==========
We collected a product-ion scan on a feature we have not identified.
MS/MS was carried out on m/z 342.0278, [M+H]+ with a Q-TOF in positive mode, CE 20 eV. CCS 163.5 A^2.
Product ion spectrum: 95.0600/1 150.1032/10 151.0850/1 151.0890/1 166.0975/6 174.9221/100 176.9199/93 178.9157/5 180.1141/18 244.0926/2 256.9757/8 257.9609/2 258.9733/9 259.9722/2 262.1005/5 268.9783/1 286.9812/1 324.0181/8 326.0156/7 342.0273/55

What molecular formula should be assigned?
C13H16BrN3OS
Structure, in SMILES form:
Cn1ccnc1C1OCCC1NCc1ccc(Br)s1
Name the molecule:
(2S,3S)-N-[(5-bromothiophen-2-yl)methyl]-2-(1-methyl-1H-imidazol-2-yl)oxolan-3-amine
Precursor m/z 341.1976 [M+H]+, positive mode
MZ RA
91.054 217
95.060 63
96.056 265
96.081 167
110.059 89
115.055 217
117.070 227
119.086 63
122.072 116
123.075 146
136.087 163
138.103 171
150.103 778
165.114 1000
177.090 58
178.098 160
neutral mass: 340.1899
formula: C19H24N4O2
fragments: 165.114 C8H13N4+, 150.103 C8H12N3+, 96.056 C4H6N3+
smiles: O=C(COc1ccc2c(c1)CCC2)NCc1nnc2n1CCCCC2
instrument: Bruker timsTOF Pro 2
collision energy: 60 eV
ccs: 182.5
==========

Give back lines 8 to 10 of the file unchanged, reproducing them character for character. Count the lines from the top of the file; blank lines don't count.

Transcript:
Name the molecule:
(2S,3S)-N-[(5-bromothiophen-2-yl)methyl]-2-(1-methyl-1H-imidazol-2-yl)oxolan-3-amine
Precursor m/z 341.1976 [M+H]+, positive mode